Friday, October 28, 2016

Leonard Baskin & The Gehenna Press, 1951-1971

The Gehenna Press, founded by Leonard Baskin (1922-2000) in 1942, and located in Northampton MA, was one of the premier 20th-century fine presses in America. Leonard Baskin, a noted sculptor and illustrator, created many of the books etchings himself. This Spotlight, based on our digital exhibit of the same name, highlights the collection of early Gehenna Press books and ephemera that was donated to the library by Maurice and Edith Shulman in 1972. The items in the Leonard Baskin and the Gehenna Press collection date to 1951-1971, roughly the first two decades of sustained productivity of the Gehenna Press. The web exhibit was made possible by the gracious permission of Lisa Unger Baskin. The copyright to the Gehenna Press books remains with the Baskin family and should be honored accordingly.




About Leonard Baskin

Leonard Baskin was born on August 15, 1922 in New Brunswick, New Jersey. The son of a rabbi, he spent most of his childhood in Brooklyn. At the age of 13 he watched a clay modelling demonstration at a department store and knew then he wanted to be a sculptor. He attended Yale on a scholarship, and it was there he discovered the works of William Blake, which gave him the ambition to become an artist, poet, and printer. The idea for Gehenna Press was born.

Baskin left Yale to join the US Navy during World War II. In 1947 he married Esther Tane and in 1950 spent a year in Florence and Paris studying art. This year had a profound effect on him, opening his eyes and mind to the Renaissance artistic traditions and methods. In 1951 he and Esther moved to Worcester, Massachusetts where he taught at the Worcester Art Museum school and began publishing his own wood engravings under the Gehenna Press imprint. In 1953 he began teaching at Smith College. Throughout these years he continued to sculpt and paint along with running the Gehenna Press. Baskin considered himself first and foremost a sculptor. As he once said, "Although it has been my prints which have won me praise, my [real] and profound concern is for sculpture." His body of work is tremendous, with his most famous sculpture being the Roosevelt Memorial bas-relief in Washington DC.

In 1967 Leonard Baskin divorced his first wife and married Lisa Unger. In 1974 they moved to England. Here they could be closer to the poet Ted Hughes, with whom Baskin had a decades long collaboration and friendship. They inspired each other. Hughes would send Baskin poems which would inspire Baskin to create new woodcuts, and these woodcuts would spark new poems from Hughes. In 1981 the Baskins returned to Leeds Massachusetts, where they remained for the rest of Baskin's life. He continued to run the Gehenna Press and create art. He died in 2000 at the age of 77.

While Baskin considered himself chiefly a sculptor, it is his printmaking that has given him the most attention and fame. His study and use of traditional methods and the years he devoted to mastering and developing these skills resulted in an impressive body of work. Baskin avoided abstraction, preferring to work in the tradition of figurative art. This came out of his belief that the human being was the center of the universe as we know it. As he once stated "man is glorious", and while Baskin often had a bleak view of the world, he believed in the final redemptive power in man. And his art was an attempt to communicate that power.




About The Gehenna Press

In 1942 Leonard Baskin founded the Gehenna Press while at Yale (the name coming from a line in Milton's Paradise Lost: "And black Gehenna call'd, the type of Hell."). Inspired by William Blake's example of being both a poet and an artist and bookmaker, Baskin's first printed book, On a Pyre of Withered Roses, was a selection of his own poems. Due to the war (World War II, in which Baskin served in the Navy) and five years of dedicated artistic study, much of it in Europe, Baskin's second book, A Little Book of Natural History, was published nine years after the first.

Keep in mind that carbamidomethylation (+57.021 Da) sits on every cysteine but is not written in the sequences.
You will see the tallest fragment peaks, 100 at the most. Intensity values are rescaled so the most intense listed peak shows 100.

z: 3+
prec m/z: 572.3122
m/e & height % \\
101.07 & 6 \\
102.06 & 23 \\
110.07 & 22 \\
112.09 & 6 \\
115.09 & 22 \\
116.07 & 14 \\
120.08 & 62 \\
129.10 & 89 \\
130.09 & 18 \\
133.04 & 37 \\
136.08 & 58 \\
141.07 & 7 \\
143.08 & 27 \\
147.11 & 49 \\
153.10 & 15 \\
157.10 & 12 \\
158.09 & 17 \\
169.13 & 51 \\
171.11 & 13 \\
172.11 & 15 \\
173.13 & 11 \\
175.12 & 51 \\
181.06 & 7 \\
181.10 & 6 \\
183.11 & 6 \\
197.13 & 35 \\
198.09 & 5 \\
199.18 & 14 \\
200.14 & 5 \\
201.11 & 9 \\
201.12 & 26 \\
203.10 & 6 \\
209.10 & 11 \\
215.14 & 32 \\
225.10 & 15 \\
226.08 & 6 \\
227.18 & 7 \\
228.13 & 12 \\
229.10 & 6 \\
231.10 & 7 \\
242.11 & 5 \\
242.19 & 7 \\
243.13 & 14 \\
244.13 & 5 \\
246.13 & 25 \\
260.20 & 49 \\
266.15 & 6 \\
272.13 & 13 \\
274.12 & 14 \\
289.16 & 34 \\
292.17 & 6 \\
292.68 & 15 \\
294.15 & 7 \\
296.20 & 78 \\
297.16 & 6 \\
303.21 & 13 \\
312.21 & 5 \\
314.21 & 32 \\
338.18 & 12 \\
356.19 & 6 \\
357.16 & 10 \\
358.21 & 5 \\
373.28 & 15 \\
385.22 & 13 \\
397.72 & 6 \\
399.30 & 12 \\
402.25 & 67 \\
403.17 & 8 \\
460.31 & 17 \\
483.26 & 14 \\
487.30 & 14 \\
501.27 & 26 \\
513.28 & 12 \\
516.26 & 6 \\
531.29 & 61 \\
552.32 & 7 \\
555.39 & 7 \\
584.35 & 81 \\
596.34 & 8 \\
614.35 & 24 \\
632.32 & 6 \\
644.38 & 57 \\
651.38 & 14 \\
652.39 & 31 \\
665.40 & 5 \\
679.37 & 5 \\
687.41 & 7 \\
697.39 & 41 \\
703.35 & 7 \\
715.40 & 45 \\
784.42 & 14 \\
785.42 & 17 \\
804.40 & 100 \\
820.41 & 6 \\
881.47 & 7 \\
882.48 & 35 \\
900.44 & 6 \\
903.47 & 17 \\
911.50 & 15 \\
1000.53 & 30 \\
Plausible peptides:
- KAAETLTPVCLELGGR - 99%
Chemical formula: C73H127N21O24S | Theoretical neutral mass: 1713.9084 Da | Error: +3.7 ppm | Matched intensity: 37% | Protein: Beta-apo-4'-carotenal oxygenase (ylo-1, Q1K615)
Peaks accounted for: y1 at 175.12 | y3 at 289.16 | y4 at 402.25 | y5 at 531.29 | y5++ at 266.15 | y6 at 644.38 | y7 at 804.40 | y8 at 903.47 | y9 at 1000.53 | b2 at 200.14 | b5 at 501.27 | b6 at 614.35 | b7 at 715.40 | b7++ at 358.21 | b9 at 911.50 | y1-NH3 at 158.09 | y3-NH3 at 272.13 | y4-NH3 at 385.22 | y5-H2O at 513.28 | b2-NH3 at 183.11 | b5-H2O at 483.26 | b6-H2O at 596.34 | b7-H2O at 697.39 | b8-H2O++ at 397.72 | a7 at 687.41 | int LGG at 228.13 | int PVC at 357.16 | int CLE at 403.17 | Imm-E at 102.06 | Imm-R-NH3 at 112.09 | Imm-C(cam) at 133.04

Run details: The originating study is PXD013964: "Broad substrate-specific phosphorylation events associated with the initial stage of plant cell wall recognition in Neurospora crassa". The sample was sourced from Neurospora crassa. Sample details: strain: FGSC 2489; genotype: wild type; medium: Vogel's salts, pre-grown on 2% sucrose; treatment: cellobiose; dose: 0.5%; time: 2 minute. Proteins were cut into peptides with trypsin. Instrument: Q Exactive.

The Press' books in the early 1950s have an almost naive charm. Either printed on different second-hand printing presses or commercially printed, they show Baskin developing his wood engraving and bookmaking skills. By 1959 Baskin felt that he had begun to "invent typographic structures of originality and sensitivity."

Around the same time Baskin relinquished his role as the sole printer. Starting with the book Thirteen Poems by Wilfred Owen, Baskin partnered with Richard Warren of The Metcalf Printing and Publishing Company, and for Horned Beetles and Other Insects, Baskin began using Harold McGrath as the Gehenna Press pressman. This led to a new level of superb workmanship in the Gehenna Press books, complemented by an increasingly sophisticated and elegant choice of typeface.


Throughout the 1960s Baskin published both books devoted to his woodcuts and to literary works illustrated with his, or other artists, engravings. The 1960s output of the Gehenna Press is diverse, including such stunning achievements as Flosculi Sententiarum and Euripides Hippolytos. In the mid-1960s, due to rising costs, Baskin occasionally designed and/or printed books for other publishers.


In 1974, after selling the Press equipment to Harold McGrath for one dollar, Baskin and his family moved to Devon, England. There, Baskin and Hughes collaborated on a broadside of the Hughes poem "Pike" but had never done a book together. After several years of Baskin devoting himself to other artistic endeavors, he and Hughes collaborated on their first Gehenna Press book: A Primer of Birds.

In 1983 the Baskins returned to America and settled in Leeds, Massachusetts and Baskin began publishing under the imprint of Eremite Press. By 1989,  though, he had switched back to using the Gehenna Press designation. Arthur Larson of Hadley, Massachusetts was a frequent printer of Gehenna Press books at the time, and woodcuts were often printed by Daniel Keleher of Wild Carrot Press, also in Hadley. The Gehenna Press bindings at this time also achieved a new level of elegance, with many of the books now being bound by Gray Parrot of Easthampton, Massachusetts.


The 1990s saw Baskin continuing his close collaboration with Ted Hughes, publishing Capricco and Howls and Whispers. The Gehenna Press printed a variety of books throughout the decade, with Baskin continuing to develop and grow as an engraver, including the incorporation of more color into prints. In 2000, Leonard Baskin died, as did both Ted Hughes and Harold McGrath.